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            First of all, equating “points” with “value” is a big and common fallacy you should reject, but I think other people will cover that much more eloquently than I can. So, my “one thing”:

            Slow down.

            Plan ahead before diving in. Take the time to build infrastructure. Do research, do cost analysis, do risk assessment. Make decision tables and sketch out state charts. I’ve even started writing outlines of programs in a notebook before vimming out the code. As long as you’re thinking ahead.

            This helped me far more than any other advice I heard. I don’t write code as fast as I used to, but overall I’m a much more productive developer when I move slow.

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              What was one thing that made you a faster/better developer?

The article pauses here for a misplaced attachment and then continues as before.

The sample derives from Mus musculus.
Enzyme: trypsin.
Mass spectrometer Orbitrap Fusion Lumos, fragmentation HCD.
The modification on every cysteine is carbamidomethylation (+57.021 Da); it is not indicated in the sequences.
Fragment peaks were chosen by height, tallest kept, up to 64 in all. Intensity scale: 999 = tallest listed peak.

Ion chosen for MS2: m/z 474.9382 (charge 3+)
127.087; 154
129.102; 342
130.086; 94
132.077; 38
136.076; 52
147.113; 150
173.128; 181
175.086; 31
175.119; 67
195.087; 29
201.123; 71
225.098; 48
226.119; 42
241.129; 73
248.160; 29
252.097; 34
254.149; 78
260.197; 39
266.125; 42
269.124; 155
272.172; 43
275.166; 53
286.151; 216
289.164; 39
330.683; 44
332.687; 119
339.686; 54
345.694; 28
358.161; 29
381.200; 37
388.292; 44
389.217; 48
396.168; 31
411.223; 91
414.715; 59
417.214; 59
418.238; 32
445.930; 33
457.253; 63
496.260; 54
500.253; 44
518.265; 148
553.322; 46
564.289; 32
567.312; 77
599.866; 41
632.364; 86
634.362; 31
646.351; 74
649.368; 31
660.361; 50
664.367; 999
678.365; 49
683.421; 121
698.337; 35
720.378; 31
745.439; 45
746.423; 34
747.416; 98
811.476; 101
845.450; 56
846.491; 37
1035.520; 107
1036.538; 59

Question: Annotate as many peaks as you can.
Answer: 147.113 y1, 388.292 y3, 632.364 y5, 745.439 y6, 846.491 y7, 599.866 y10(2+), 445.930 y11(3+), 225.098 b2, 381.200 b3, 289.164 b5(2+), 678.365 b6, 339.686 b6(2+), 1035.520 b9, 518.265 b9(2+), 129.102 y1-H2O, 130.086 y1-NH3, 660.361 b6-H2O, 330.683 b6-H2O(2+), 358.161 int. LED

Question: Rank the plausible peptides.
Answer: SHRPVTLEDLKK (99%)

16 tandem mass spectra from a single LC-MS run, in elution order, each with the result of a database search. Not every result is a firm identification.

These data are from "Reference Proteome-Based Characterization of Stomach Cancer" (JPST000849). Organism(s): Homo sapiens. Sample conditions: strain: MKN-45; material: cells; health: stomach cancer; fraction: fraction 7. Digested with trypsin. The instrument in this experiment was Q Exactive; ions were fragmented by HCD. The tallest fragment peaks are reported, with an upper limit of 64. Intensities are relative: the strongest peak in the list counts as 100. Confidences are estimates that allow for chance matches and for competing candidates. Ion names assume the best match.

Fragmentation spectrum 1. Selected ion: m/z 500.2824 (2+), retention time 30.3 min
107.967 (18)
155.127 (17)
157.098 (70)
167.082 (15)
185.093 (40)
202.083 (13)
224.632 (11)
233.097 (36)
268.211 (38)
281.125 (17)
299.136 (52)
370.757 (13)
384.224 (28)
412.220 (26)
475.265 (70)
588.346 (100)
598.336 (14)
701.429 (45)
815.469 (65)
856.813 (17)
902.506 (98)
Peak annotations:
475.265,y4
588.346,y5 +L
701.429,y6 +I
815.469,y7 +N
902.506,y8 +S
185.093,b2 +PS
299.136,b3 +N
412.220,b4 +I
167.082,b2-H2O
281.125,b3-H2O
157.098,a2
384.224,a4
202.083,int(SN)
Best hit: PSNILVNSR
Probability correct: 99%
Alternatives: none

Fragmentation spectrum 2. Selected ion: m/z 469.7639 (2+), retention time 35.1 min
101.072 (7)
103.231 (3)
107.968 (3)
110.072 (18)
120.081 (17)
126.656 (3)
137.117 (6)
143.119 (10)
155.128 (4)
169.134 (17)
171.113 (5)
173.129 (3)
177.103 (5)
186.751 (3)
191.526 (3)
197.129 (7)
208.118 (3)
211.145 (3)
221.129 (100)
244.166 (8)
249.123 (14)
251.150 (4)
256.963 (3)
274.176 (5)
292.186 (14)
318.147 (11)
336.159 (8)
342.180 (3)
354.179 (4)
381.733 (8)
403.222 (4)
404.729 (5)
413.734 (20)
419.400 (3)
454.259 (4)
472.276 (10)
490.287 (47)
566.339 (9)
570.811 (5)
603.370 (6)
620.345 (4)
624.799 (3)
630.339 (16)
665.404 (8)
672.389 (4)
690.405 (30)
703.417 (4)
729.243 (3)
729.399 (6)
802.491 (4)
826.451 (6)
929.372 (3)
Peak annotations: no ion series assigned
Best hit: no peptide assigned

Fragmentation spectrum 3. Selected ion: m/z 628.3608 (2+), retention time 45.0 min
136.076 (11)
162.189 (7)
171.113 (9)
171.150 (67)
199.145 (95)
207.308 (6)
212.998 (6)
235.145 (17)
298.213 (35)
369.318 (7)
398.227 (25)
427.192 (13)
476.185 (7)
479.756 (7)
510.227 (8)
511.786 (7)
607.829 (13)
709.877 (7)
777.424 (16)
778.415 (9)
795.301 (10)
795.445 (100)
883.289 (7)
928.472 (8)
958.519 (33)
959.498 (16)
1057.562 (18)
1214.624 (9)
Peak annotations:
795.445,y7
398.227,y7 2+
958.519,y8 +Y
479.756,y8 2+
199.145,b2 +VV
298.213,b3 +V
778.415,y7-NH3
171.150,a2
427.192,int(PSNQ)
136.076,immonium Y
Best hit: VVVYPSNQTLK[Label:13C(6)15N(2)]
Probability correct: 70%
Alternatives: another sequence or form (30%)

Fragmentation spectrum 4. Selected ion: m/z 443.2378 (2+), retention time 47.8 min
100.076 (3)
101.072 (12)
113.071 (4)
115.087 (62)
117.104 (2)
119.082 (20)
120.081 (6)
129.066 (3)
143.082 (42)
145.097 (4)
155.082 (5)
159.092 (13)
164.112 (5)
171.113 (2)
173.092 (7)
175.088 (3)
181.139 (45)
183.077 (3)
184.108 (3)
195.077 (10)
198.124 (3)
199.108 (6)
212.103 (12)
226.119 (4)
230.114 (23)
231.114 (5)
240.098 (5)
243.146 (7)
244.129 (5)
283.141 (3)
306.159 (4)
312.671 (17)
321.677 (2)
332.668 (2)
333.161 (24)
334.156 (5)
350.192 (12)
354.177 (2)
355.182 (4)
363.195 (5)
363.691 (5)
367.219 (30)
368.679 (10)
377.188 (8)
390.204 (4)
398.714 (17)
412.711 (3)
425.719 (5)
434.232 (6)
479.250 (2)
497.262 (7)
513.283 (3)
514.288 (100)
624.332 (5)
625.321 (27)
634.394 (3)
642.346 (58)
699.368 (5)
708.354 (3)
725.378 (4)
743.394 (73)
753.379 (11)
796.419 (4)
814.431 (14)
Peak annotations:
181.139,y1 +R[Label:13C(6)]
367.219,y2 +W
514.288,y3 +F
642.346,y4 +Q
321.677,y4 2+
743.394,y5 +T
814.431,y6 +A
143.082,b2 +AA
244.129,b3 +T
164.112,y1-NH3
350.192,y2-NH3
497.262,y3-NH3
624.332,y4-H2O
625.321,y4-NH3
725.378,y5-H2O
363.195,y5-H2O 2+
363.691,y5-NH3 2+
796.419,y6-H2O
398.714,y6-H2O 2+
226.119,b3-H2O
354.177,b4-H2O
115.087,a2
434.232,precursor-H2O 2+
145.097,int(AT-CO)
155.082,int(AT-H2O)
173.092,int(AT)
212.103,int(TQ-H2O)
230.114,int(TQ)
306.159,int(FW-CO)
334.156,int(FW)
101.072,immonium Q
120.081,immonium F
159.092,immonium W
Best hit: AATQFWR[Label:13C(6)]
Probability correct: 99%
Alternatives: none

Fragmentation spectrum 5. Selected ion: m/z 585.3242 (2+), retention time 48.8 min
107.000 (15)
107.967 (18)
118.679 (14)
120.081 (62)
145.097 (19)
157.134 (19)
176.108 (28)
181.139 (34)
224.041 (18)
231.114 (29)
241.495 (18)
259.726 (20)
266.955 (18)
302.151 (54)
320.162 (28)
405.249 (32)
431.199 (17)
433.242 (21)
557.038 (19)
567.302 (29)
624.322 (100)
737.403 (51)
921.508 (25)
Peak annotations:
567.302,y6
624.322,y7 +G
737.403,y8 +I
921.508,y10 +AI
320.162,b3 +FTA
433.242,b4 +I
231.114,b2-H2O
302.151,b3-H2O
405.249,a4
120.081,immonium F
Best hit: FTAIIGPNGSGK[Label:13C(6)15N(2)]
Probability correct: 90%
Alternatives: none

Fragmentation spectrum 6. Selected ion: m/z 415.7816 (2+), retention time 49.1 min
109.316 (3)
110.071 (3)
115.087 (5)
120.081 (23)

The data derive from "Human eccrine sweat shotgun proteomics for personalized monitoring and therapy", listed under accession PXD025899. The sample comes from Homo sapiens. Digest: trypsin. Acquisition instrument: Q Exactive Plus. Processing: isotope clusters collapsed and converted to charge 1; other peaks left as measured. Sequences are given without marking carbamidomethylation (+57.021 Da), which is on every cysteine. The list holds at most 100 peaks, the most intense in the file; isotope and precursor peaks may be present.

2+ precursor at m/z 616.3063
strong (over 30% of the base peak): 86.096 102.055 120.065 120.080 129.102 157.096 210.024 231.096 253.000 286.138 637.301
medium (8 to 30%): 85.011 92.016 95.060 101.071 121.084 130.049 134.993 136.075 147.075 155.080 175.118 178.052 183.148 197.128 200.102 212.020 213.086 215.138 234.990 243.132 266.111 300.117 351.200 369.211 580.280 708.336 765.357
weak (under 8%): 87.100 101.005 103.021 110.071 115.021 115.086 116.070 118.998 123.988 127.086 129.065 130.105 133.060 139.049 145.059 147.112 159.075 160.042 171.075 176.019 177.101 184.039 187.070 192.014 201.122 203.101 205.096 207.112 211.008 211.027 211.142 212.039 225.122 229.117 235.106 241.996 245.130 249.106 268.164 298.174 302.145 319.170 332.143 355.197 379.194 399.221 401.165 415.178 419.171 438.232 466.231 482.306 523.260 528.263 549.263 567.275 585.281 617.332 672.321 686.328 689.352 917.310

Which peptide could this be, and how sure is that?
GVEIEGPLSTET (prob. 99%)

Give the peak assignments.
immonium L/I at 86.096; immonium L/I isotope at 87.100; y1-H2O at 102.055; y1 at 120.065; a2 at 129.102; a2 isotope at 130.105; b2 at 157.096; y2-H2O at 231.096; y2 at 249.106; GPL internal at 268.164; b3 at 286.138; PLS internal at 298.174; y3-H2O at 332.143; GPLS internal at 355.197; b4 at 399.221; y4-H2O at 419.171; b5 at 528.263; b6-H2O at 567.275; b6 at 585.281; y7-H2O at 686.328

…working for a company (Amazon) that treated code like a liability and encouraged solving problems with the minimum amount of it - like preforming surgery with the minimum number of incisions.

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                treat[…] code like a liability

                Preach.

                @pab: Go sit down with whoever does operations for your team/org/company and watch how they work. You’ll learn why those tools written in the 70s are still on your laptop today, and how you can use them to solve some problems much faster and more reliably than other developers on your team can :)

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                Velocity is a by-product of quality. And quality only comes when you think deeply about what you’re building, which requires that you escape the frenetic move fast and break things ideology.